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Prof. Campbell Wins National Genetics Association Teaching Award

by Davidson College
Campbell implementing "Hawaiian Shirt Fridays"
In the spirit of making research fun, faculty and students alike in Campbell's summer genomics lab recognize "Hawaiian Shirt Fridays."

The Genetics Society of America has named Davidson College Professor of Biology A. Malcolm Campbell as recipient of its 2013 Elizabeth W. Jones Award for Excellence in Education.

The GSA recognized Campbell's steadfast commitments to teaching, research and scholarship. Campbell created the James G. Martin Genomics Program at Davidson, and continues to serve as its director. He introduced courses in genomics and synthetic biology to the curriculum, and co-authored with King Associate Professor Laurie Heyer of the mathematics department the first true genomics textbook for undergraduates, titled, Genomics, Proteomics and Bioinformatics. He and Heyer have also directed scores of students in research projects that include building a bacterial computer, and using the principle of evolution to optimize drug production by microbes.

Campbell founded the Genome Consortium for Active Teaching (GCAT) in 2000, and through it has trained more than 360 undergraduate faculty members to bring genomics into the undergraduate curriculum. Originally focusing on delivering affordable DNA microarray experiments to students, GCAT now also brings the tools and resources of synthetic biology and sequencing to undergraduates nationwide. With funding from the Howard Hughes Medical Institute and National Science Foundation, GCAT has helped more than 36,000 undergraduate students conduct their own microarray experiments.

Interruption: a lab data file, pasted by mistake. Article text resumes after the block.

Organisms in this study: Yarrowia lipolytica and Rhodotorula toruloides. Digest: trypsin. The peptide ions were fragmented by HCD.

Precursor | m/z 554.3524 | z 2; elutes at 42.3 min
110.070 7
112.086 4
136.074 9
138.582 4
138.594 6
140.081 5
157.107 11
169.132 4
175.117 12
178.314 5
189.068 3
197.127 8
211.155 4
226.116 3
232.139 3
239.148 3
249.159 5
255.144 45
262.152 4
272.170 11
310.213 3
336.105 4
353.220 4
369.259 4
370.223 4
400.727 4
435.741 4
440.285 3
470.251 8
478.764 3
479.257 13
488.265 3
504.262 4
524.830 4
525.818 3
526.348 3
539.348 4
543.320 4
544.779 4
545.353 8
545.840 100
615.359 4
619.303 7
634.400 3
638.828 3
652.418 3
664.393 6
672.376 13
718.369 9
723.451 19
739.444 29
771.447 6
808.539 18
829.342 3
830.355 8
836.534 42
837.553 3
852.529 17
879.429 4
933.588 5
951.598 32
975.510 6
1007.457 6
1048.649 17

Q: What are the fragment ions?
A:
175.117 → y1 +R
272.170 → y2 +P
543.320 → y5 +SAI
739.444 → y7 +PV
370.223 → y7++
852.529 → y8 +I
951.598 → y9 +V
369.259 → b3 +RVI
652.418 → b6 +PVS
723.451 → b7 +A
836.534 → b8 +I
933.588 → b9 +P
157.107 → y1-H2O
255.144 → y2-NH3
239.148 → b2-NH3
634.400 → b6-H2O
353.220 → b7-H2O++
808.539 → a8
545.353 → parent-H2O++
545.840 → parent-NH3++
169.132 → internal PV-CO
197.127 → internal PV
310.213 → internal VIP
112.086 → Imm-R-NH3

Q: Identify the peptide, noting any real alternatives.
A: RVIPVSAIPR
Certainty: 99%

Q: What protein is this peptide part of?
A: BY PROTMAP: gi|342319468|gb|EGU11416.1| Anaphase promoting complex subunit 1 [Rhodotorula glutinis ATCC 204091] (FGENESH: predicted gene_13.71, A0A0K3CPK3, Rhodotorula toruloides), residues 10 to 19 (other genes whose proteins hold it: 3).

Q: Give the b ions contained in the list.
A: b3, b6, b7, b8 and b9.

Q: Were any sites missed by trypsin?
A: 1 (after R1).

Campbell has received several previous honors for his commitment to science education and Davidson College. He received the American Society for Cell Biology's Bruce Alberts Award for Excellence in Science Education in 2006, and the college's Hunter-Hamilton Love of Teaching Award in 2008.

He received his B.S. from Davidson in 1984 and his Ph.D. from The Johns Hopkins University, and joined the Davidson faculty in 1994.

The Elizabeth W. Jones Award for Excellence in Education recognizes an individual or group that has had significant, sustained impact on genetics education. It was named posthumously in 2008 for Elizabeth W. Jones, a renowned geneticist and educator who served as GSA president, editor-in-chief of its journal GENETICS, and recipient of the first GSA Excellence in Education Award in 2007.

Campbell is one of five individuals honored by the GSA in recognition by their peers for outstanding achievements and contributions to the community of geneticists. They will receive their awards at GSA conferences during 2013.